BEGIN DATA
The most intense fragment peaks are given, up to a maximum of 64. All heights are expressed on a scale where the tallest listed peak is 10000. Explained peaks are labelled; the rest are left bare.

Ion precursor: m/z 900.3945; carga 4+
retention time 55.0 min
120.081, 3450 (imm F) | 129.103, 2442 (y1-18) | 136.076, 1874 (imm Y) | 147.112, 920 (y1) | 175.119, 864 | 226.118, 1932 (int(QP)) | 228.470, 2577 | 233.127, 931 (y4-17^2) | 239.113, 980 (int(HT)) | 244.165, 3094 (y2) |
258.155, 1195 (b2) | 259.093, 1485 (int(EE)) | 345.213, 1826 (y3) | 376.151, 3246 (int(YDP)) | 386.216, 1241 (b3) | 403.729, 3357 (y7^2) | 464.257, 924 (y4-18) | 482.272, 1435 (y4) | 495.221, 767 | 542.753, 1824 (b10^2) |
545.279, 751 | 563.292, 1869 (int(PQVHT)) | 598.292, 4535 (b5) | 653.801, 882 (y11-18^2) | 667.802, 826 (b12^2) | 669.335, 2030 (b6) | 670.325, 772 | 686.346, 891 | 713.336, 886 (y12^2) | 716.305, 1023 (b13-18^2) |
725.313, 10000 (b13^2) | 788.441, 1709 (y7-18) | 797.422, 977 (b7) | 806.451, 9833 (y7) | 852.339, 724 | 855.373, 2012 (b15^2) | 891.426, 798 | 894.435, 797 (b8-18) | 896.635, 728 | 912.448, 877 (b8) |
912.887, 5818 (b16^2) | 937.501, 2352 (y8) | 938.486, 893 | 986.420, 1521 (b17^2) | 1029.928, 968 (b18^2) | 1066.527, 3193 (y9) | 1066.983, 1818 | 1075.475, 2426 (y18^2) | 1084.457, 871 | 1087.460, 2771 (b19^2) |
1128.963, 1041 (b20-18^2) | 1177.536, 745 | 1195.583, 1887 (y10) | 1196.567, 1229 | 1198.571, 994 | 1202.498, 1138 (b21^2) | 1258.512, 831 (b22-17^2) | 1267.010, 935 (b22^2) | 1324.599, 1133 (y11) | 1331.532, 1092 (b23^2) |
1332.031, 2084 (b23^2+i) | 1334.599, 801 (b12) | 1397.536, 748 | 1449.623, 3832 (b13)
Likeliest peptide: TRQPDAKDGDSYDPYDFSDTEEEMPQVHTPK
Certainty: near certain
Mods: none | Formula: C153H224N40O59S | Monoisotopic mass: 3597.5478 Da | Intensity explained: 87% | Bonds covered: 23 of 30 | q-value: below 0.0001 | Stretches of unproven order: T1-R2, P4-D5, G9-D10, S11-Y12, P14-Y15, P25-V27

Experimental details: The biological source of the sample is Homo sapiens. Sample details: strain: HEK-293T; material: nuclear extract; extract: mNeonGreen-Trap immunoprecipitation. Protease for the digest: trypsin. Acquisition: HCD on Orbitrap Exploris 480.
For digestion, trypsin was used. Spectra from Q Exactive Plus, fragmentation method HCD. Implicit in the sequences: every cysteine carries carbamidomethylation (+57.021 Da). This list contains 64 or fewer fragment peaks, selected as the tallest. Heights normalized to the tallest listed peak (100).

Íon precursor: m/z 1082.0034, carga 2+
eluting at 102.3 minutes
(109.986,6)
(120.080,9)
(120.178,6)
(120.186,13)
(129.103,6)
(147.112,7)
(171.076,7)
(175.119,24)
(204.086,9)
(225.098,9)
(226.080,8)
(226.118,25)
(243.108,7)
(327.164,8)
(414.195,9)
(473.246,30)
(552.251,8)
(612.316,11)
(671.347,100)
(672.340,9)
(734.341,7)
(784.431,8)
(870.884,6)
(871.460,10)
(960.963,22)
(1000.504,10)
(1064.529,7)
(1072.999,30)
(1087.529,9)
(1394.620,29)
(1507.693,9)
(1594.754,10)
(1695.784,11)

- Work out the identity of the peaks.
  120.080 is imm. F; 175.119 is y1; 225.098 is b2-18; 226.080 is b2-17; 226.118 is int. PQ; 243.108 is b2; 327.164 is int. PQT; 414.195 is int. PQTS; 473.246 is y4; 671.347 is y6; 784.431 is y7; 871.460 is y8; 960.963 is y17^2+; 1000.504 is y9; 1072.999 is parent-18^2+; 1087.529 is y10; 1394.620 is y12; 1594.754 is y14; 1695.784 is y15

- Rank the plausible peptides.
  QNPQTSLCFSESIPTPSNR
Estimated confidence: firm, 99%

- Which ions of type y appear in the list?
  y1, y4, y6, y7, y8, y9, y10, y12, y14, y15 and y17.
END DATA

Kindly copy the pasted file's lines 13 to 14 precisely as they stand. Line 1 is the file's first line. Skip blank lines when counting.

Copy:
Mods: none | Formula: C153H224N40O59S | Monoisotopic mass: 3597.5478 Da | Intensity explained: 87% | Bonds covered: 23 of 30 | q-value: below 0.0001 | Stretches of unproven order: T1-R2, P4-D5, G9-D10, S11-Y12, P14-Y15, P25-V27

Experimental details: The biological source of the sample is Homo sapiens. Sample details: strain: HEK-293T; material: nuclear extract; extract: mNeonGreen-Trap immunoprecipitation. Protease for the digest: trypsin. Acquisition: HCD on Orbitrap Exploris 480.